There’s no shame in being a cheapskate for airfare; on the contrary, it’s a badge of honor. If you’d like to join the ranks of cheapskate travelers, follow these tips from FareCompare’s resident airfare expert Rick Seaney and start saving money now.
LISTEN Rick Seaney is proud to be cheap. Join him.
1. Cheapskates don’t shop too early
If you buy your airline tickets for U.S. travel more than three-and-a-half months before departure, you could pay too much. For flights to Europe, don’t start shopping until about five months before take-off.
Tip: These guidelines are looser when it comes to popular holiday travel periods, such as Thanksgiving and Christmas or even summer vacation. In these instances, you can shop a little earlier.
2. Cheapskates don’t shop too late
Purchase domestic tickets about 30 days before take-off. For Europe, about one-and-a half months before you go.
Tip: After these cut-off times, the more you delay the more you will pay.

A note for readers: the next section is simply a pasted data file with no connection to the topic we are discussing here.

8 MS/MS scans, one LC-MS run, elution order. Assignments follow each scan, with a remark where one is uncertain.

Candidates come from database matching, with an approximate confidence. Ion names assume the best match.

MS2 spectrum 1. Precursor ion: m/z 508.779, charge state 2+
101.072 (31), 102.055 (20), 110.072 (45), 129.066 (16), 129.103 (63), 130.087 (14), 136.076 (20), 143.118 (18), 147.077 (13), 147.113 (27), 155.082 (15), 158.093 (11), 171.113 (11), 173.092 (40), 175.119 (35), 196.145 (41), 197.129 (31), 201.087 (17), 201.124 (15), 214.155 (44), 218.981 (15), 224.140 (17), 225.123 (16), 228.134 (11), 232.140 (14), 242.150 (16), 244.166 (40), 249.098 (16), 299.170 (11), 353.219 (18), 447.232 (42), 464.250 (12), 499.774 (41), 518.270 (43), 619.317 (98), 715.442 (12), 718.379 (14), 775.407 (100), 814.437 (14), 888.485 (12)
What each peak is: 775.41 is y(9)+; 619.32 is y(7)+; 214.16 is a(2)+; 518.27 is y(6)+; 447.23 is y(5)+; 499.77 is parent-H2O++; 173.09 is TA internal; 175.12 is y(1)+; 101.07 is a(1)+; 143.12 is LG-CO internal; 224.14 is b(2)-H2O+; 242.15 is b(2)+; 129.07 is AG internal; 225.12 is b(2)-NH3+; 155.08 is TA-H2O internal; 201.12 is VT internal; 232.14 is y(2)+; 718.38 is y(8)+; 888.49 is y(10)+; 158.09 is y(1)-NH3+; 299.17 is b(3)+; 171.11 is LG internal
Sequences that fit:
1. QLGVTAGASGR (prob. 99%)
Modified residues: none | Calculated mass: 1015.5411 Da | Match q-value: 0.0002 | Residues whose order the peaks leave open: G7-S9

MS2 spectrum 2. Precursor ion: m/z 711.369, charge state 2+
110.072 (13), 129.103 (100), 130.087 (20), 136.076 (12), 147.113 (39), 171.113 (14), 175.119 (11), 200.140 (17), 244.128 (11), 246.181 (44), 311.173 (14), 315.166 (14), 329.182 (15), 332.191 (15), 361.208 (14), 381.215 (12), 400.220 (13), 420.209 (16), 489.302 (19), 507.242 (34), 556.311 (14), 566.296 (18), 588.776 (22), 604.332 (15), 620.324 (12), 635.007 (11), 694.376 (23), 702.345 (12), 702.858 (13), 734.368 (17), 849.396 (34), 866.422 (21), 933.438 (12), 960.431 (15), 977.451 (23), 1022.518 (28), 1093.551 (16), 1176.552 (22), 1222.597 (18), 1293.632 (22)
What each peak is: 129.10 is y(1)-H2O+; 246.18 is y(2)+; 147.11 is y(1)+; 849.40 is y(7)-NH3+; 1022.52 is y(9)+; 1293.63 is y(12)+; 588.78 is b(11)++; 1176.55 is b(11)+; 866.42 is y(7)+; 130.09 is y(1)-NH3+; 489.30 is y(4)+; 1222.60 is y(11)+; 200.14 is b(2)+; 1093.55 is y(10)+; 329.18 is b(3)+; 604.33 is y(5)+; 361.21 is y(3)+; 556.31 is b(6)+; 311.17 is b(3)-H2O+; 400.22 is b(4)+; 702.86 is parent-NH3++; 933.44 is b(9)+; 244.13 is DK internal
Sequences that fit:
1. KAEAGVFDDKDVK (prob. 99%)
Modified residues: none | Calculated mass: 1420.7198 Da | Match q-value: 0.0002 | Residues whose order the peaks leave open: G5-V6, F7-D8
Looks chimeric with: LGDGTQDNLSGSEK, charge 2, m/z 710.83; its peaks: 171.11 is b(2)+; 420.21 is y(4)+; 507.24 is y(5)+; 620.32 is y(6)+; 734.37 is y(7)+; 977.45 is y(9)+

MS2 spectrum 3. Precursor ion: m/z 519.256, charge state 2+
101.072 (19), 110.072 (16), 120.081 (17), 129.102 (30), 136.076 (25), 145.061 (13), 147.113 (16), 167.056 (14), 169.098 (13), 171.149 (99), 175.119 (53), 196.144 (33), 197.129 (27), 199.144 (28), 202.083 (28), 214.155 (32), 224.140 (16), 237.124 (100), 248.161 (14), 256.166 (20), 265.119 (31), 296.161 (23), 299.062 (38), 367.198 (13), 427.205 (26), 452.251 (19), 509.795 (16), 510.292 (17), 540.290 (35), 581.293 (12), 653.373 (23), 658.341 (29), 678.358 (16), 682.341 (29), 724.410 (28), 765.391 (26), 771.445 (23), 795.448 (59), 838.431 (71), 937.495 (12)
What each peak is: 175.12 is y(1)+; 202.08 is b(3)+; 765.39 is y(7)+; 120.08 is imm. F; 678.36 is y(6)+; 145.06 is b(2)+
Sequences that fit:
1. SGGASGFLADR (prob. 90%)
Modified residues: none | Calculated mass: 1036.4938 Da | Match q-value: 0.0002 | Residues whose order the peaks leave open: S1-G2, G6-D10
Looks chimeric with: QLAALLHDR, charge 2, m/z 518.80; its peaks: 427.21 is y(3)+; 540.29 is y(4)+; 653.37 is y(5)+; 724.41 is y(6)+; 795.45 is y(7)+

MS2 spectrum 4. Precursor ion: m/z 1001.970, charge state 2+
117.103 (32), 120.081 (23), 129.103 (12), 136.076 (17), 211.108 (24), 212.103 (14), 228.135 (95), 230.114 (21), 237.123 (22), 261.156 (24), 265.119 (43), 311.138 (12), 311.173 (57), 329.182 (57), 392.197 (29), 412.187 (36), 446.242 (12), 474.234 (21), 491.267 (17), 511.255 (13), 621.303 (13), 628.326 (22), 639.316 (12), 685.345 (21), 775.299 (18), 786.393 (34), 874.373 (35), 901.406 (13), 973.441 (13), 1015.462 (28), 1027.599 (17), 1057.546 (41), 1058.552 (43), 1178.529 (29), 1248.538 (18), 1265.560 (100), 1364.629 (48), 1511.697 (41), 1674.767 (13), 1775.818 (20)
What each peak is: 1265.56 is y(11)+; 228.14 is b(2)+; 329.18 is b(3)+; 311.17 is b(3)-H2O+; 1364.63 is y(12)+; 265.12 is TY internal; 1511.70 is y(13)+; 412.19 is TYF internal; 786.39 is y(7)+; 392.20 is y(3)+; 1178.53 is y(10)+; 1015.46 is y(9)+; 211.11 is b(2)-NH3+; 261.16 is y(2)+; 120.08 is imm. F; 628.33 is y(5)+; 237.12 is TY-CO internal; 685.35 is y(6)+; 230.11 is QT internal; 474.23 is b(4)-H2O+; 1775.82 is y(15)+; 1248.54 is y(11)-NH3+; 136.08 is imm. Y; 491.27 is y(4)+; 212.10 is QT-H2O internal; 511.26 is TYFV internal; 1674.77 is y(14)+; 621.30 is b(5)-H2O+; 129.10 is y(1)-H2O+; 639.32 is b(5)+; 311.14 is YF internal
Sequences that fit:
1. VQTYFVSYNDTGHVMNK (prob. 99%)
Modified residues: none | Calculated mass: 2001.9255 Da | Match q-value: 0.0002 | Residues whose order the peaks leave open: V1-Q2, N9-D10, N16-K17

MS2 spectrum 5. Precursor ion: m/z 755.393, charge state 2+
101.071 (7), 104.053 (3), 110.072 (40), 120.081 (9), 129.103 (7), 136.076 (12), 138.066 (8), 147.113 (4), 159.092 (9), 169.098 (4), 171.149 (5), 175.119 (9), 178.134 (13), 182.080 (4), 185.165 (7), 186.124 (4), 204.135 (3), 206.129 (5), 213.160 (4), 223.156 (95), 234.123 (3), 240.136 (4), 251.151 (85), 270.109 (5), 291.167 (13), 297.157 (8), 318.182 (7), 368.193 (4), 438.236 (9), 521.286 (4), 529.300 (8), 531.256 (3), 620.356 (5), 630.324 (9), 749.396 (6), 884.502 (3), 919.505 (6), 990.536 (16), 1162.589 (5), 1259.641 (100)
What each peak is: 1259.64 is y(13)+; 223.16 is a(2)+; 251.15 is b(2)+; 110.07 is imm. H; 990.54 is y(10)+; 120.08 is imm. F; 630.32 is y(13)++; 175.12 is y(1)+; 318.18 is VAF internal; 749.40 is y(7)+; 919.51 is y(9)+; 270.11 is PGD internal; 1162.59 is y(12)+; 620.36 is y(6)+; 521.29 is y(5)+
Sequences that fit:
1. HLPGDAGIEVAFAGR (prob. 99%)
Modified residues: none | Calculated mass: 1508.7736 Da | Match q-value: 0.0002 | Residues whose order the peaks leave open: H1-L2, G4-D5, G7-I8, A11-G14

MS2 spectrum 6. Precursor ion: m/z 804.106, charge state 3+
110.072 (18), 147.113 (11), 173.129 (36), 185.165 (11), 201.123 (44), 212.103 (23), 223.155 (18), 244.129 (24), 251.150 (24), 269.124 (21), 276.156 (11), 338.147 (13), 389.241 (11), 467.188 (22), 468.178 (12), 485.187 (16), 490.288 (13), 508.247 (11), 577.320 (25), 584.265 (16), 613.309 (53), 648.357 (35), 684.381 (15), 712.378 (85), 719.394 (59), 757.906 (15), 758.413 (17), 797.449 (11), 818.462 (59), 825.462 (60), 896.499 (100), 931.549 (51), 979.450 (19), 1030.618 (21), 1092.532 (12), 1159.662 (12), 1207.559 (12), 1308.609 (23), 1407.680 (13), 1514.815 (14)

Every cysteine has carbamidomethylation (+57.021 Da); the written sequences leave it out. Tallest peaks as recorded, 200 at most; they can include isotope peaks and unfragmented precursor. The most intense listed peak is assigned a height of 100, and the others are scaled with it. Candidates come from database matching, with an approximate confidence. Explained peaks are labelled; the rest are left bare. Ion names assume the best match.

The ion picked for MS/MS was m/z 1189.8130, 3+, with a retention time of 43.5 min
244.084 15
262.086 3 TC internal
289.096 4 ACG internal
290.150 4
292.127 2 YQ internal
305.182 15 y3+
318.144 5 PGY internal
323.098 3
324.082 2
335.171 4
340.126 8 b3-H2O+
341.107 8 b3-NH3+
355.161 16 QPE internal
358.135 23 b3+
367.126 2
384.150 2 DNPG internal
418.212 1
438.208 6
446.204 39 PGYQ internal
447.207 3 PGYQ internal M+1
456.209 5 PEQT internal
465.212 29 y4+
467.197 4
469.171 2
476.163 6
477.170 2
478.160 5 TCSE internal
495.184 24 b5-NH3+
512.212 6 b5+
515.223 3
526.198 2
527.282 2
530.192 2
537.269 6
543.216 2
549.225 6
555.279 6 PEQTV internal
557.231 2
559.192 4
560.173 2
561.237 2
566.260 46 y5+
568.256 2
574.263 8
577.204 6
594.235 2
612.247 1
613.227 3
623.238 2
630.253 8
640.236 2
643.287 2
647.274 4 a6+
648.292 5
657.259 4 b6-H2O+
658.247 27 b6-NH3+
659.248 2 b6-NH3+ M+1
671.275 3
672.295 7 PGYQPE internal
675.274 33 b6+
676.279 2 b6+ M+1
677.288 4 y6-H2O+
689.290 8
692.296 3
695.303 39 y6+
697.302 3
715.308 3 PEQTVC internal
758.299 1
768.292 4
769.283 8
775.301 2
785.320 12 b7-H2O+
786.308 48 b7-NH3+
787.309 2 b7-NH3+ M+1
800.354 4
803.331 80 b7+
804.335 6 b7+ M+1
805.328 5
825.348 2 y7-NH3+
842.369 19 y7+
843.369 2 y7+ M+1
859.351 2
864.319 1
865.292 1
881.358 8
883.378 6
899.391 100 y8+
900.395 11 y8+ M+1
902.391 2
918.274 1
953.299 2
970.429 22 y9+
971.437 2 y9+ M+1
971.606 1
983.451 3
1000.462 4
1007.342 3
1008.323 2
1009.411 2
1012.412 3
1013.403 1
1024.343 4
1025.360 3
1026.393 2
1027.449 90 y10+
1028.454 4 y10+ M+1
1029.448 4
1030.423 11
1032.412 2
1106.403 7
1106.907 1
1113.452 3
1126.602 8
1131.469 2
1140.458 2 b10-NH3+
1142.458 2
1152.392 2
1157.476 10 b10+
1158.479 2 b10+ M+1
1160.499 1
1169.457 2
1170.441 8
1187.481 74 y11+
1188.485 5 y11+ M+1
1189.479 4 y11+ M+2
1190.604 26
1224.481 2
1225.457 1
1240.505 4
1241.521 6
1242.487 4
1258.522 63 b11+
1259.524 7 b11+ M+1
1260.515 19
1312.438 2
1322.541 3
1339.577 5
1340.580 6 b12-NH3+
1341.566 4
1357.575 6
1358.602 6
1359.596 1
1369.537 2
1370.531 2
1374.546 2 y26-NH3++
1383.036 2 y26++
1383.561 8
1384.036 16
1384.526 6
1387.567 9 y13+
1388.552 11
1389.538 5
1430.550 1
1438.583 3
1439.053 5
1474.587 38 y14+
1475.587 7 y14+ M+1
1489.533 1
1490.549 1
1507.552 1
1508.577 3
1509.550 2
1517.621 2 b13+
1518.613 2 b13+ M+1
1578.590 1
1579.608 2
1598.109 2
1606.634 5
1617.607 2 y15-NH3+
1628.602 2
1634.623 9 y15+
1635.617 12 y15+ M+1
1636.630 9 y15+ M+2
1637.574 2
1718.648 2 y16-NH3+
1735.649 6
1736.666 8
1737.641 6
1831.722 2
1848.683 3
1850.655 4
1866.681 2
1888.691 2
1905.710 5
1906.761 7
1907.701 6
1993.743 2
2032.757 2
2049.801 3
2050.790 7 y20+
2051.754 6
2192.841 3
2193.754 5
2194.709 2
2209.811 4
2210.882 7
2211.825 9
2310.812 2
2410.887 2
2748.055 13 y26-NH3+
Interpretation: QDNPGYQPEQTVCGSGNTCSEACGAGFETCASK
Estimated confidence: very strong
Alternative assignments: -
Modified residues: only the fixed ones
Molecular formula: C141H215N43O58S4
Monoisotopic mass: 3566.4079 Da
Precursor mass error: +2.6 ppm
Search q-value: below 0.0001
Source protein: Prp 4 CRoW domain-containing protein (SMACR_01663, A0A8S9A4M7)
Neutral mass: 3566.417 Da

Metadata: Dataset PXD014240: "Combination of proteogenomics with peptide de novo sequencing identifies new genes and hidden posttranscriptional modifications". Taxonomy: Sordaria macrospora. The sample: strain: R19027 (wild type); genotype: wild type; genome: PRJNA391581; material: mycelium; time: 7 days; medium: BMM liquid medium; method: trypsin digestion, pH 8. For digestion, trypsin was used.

3. Cheapskates don’t shop at one airline site
Your favorite low-cost carrier does not always have the cheapest prices. In fact, no single airline is always the cheapest. If you don’t compare prices, you could miss out on a great deal.
Tip: Southwest only offers its airfare prices on its own website so check it out but again, use a comparison site to see what other airlines are charging (you might be surprised).
4. Cheapskates don’t take easy flights
We’d all like to fly non-stops at convenient times on the most popular travel days, but that’s a recipe for overpaying. If your flight is longer than two hours, compare the price of non-stops vs. connecting flights; the latter is sometimes significantly cheaper. More ways where inconvenience could pay off:
- Fly Tuesdays, Wednesdays or Saturdays – usually the cheapest days to fly
- Fly overnight or red-eyes, or flights at dawn – again, usually cheaper than other times
Tip: There are rare cases where a connecting flight is more expensive than a direct flight; another reason why you should always compare prices.
5. Cheapskates don’t overpack
The typical checked-bag fee for a single suitcase is $50 roundtrip, but overweight fees can be far more painful. Avoid these charges by using a carry-on (and yes, you can pack everything you need in a carry-on). Note: Allegiant, Spirit and in some cases, Frontier will charge for carry-ons as well as checked-bags.
Tip: Two airlines still offer checked-bags for free, JetBlue (1) or Southwest (2).